Michelle Feist's Reviews > Captive Queen: A Novel of Eleanor of Aquitaine

Captive Queen by Alison Weir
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Oct 18, 11

bookshelves: gave-up-on
Read from October 17 to 18, 2011

I don't think I have ever stopped reading a book so quickly before, and the only reason I got as far as I did was because I was stuck on the busride to swimming lessons with my class, and needed something to do to pass the time! I kept hoping if I continued reading it would begin to get better, as I was interested in finding out more about the passionate yet volatile relationship between King Henry the II and Eleanor of Aquitaine.
The first quality that annoyed me about this book was that it read sort of like a steamy medieval Harlequin romance. I have no problem with intimate scenes in novels, but the historical novels I have previously read expressed the scenes with language that indicated passion, etc. but didn't sound so 20th-century smutty. I almost snorted out loud a couple times at the ridiculous phrases!
Which leads me to my second criticism - the language was almost too contemporary with medieval characters using modern day slang like "So...you're hot for the queen, huh?" I highly doubt noblemen of the day used words like "hot for" to describe lusting after a woman! It completely destroyed any ability to take the novel seriously - and it certainly didn't transport the reader back to medieval Europe.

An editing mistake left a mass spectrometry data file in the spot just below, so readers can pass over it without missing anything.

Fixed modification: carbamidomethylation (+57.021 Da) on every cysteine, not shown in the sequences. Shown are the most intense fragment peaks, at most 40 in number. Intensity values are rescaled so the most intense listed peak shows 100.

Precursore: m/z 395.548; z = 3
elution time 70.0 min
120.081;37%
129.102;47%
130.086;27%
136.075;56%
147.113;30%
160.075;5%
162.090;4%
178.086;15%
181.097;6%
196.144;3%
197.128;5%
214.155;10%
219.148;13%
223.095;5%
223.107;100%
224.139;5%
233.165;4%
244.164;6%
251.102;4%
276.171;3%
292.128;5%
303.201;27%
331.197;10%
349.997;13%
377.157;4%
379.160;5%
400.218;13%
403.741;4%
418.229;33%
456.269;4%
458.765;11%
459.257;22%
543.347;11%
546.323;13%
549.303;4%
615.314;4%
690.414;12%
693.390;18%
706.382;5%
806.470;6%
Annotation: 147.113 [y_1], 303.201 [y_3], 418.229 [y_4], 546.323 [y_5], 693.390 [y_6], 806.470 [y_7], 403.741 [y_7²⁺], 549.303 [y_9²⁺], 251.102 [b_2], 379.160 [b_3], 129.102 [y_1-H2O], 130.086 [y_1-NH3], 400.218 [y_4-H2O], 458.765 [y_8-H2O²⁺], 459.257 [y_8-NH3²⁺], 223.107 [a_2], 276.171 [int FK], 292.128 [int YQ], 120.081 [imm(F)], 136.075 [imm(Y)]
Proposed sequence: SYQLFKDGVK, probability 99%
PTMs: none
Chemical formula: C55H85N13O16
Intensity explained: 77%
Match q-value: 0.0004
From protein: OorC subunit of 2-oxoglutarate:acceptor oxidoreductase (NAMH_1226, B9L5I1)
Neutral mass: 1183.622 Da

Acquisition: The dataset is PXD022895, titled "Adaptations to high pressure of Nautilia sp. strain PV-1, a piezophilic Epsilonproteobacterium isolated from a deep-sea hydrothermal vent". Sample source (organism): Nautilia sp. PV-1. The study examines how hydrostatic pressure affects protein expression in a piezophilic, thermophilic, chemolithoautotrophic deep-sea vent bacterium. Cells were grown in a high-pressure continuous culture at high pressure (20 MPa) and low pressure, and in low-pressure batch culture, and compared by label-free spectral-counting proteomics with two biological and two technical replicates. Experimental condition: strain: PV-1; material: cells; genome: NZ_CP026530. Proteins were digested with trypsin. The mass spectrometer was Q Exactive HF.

The last issue I had with this book is the tendency of the author to spell out everything for the reader, often using her characters to directly verbalize the things that a good author would allow the reader to infer, or would at least connect the dots more subtlely for the reader. Within their first moments alone, Henry and Eleanor don't just talk like new lovers, but also expound on how fortunate it would be for Henry to marry her and that would make him the most powerful man in Europe, because she is the heiress to lands here, there and everywhere etc, - which not only sounds too "explanatory" for a sophisticated novel, but also doesn't seem like credible dialogue between 2 people who have just spent themselves in the throes of passion. Way to much telling instead of showing.
I was deeply disappointed in this novel as I had heard so many good things about the writing of Alison Weir. Perhaps her actual historical writing (about the Wars of the Roses and the Princes in the Tower) is better because she wouldn't have to add in stupid dialogue and depth-less characterization. So in all, I would say to avoid this book (unless you want some cheap laughs at the cheesy love scenes - ha! ha!).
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Comments (showing 1-2 of 2) (2 new)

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Laura Thompson I have read several of Alison Weir's non fiction books and highly recommend them--you are exactly right. Once she is free of "novelization" and sticks to the facts, she's fantastic.


Michelle Feist I'm so glad to hear that! I really want to pick up some of her books on the War of the Roses, etc. and was feeling rather tentative, but I'm happy to hear that her writing of non-fiction is much better. I will definitely give her another chance!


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